Sermons

Summary: “Peter stood up” means Peter standing up, or rising. This is a customary expression in the Scriptures when one begins to do something, “I will arise and go to my father…” (Luke 15:18; KJV). Peter, was respected as the chief apostle . . .

  Study Tools

May 23, 2013

By: Tom Lowe

Series: The Early Church

Title: Judas' Apostatizing Fulfilled

Scripture: Acts 1:15-20

Acts 1.15-20 (KJV)

15 And in those days Peter stood up in the midst of the disciples, and said, (the number of names together were about an hundred and twenty,)

16 Men and brethren, this scripture must needs have been fulfilled, which the Holy Ghost by the mouth of David spake before concerning Judas, which was guide to them that took Jesus.

17 For he was numbered with us, and had obtained part of this ministry.

18 Now this man purchased a field with the reward of iniquity; and falling headlong, he burst asunder in the midst, and all his bowels gushed out.

19 And it was known unto all the dwellers at Jerusalem; insomuch as that field is called in their proper tongue, Aceldama, that is to say, The field of blood.

20 For it is written in the book of Psalms, Let his habitation be desolate, and let no man dwell therein: and his bishoprick let another take.

Commentary

15 And in those days Peter stood up in the midst of the disciples, and said, (the number of names together were about an hundred and twenty,)

And in those days

“In those days” refers here to the days between the ascension of Jesus and the day of Pentecost, when the disciples were waiting for the coming of the Holy Spirit. The Ethiopic version reads, "On that day,” which makes it sound as if it was the same day they came back to Jerusalem after watching Jesus ascend to heaven, and went into the upper room; and this is very likely since there was no time to be lost in choosing someone to replace Judas.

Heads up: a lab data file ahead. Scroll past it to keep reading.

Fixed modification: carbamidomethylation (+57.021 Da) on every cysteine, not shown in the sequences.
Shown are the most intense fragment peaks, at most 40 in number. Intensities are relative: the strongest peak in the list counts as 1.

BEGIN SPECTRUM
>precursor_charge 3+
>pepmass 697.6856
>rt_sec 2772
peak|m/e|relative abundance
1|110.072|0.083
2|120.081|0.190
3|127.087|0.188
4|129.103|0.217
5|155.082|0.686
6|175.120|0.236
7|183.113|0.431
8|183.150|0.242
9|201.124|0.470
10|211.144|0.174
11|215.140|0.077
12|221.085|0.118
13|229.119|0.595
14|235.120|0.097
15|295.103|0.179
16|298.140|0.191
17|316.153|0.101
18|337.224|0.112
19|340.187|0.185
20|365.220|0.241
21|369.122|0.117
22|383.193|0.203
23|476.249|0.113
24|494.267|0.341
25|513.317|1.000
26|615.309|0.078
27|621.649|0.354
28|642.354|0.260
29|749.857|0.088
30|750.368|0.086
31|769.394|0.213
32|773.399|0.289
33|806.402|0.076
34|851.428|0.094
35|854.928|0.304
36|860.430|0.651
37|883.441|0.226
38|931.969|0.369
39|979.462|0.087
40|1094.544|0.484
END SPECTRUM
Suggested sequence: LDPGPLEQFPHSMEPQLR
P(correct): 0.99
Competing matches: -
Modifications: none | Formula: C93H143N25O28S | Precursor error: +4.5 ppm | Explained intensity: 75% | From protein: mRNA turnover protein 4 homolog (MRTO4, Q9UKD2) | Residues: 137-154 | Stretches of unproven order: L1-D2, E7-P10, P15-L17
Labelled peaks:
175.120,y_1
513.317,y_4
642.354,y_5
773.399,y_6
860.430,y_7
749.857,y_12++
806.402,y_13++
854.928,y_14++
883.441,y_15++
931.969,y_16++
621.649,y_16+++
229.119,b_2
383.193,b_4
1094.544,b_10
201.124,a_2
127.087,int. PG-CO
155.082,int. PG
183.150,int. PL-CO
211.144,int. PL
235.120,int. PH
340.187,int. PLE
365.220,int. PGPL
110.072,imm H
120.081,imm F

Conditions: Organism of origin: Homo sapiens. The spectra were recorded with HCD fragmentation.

Peter stood up

“Peter stood up” means Peter standing up, or rising. This is a customary expression in the Scriptures when one begins to do something, “I will arise and go to my father…” (Luke 15:18; KJV). Peter, was respected as the chief apostle, since he was usually the first one to act in almost any situation, and he was willing to show his zeal for Christ, whom he had recently denied; he was the senior man in the company of apostles, as well as the principle minister to the Jews. He rises to his feet like people used to do, when they were about to address an assembly; which was done to show respect and reverence to those they addressed. It was no surprise, then, when Peter stood up and introduced the business of electing a new apostle. Note: Teachers and those of superior rank were always seated when addressing a group, but Peter did not want to give that kind of impression; he only wanted to make a motion.

in the midst of the disciples,

“The disciples” was the name given to them because they were students in the school of Jesus Christ—“And seeing the multitudes, He went up on a mountain, and when He was seated His disciples came to Him” (Matt 5:1; NKJV). Again, among the Jews, the common position when teaching was for the teacher to set and the learners to stand. The Coptic, Ethiopic, Armenian, and Vulgate versions replace “disciples” with “brethren.” This seems to be the best rendering, because of what immediately follows, since he was not only among the twelve disciples when he stood-up, but among the whole company, which amounted to one hundred and twenty. It may only be a coincidence that this was the number which the Jews required to form a council (Sanhedrin) in any city; but it is more likely that the disciples had gathered together, with themselves, one hundred and twenty believers, chosen from the many who had been converted by the ministry of our Lord; it may have included the seventy-two whom he had sent forth to preach (See Luke 10:1); therefore they formed a complete council to conduct the important business of electing a person to replace Judas.


Browse All Media

Related Media


Betrayal
SermonCentral
PowerPoint Template
Light Shines
Journey Box Media
Video Illustration
Talk about it...

Nobody has commented yet. Be the first!

Join the discussion